Following the visit of a team under the Staff Monitored Programme (SMP) to Zimbabwe, the country has agreed with the International Monetary Fund (IMF) to effect critical economic policies and reforms.
According to Gene Leon, leader of the IMF staff team that visited Harare, Zimbabwe is faced with “deep macroeconomic imbalances, large fiscal deficits and significant distortions in foreign exchange and other markets, which severely hamper the functioning of the economy.”
Compounding the problems in the country are the challenges of responding to the El Nino-related drought, which has had adverse effects on agriculture and food security, as well as the devastation from Cyclone Idai.
Leon further explained that the Staff Monitored Programme aims to implement a coherent set of policies that can facilitate a return to macroeconomic stability and it will be monitored on a quarterly basis.
Part of the objectives of the programme and economic reforms is to improve Zimbabwe’s frosty relationship with the international community.
The southern African nation, which has been experiencing severe economic challenges for decades, has been unable to secure loans from international lenders since 1999 – when it started defaulting on its debt. As it stands, Reuters reports that the country has arrears of around $2.2 billion with the World Bank, the African Development Bank (AfDB) and the European Investment Bank (EIB).
“Successful implementation will assist in building a track record and facilitate Zimbabwe’s re-engagement with the international community,” Leon noted in a statement.
Paying debt arrears could potentially open access to financing from the international lenders and other development institutions, Reuters said, but the United States, which is the bank and fund’s largest member country has been and remains an obstacle for Zimbabwe.
U.S. sanctions and isolation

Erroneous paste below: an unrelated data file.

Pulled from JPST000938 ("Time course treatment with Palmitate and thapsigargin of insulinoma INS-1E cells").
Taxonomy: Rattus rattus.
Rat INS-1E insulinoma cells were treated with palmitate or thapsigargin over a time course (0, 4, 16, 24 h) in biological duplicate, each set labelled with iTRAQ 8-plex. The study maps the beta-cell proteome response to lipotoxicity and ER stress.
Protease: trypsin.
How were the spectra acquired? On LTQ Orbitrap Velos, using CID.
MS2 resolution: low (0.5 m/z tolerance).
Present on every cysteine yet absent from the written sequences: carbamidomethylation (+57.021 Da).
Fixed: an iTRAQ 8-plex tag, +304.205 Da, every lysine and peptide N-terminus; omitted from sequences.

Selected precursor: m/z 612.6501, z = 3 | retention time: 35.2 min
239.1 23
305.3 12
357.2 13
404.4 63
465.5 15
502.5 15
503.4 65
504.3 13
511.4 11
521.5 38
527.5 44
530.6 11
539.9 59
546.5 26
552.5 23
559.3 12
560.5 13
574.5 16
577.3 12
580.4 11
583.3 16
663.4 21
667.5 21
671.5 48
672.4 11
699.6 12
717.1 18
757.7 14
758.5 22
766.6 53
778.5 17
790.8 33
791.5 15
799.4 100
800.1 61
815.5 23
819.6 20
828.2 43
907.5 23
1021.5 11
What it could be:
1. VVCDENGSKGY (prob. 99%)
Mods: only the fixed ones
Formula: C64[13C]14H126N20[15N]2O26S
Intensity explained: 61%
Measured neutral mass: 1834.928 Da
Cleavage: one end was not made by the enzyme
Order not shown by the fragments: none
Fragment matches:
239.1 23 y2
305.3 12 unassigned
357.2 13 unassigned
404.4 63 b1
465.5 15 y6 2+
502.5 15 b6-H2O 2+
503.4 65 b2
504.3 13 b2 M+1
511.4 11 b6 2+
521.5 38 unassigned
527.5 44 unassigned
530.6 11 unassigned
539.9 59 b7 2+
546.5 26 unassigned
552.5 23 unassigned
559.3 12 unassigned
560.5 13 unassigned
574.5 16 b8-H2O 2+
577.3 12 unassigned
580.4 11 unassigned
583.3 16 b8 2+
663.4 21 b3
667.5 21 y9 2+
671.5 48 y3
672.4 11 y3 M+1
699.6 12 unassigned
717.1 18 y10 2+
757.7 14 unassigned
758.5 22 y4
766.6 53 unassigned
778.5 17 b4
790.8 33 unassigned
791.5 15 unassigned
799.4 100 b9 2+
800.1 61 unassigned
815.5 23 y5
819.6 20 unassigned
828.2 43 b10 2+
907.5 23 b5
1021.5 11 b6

Zimbabwe has been isolated for some time now largely due to extreme U.S. sanctions. Early in March, President Donald Trump announced an extension of the sanctions against Zimbabwe by a year, saying that the new government’s policies continue to pose an “unusual and extraordinary” threat to the American foreign policy.
The renewal came despite calls by African leaders, including South Africa’s President Cyril Ramaphosa, for the sanctions to be lifted to give the country a chance to recover from its economic crisis.
The country’s Finance Minister Mthuli Ncube, who met with the IMF team, said the World Bank and the Fund had endorsed Zimbabwe’s plan to clear the $2.2 billion in arrears to international creditors last August. However, Ncube noted that targeted sanctions imposed on some ZANU PF (the ruling party) officials and companies appear to have prevented fresh loans to support the rebuilding of a shattered economy.
President Emmerson Mnangagwa has promised to revive the economy, pay foreign debts and end the international pariah status that Zimbabwe acquired under Robert Mugabe’s near four-decade rule.
This is not IMF’s first attempt at helping the crisis-hit Zimbabwe. Last year, the international economic body said it was planning to aid Zimbabwe in restoring and growing its economy. This came after the resignation of Mugabe, who is often accused of having plunged the nation into the economic crisis it finds itself.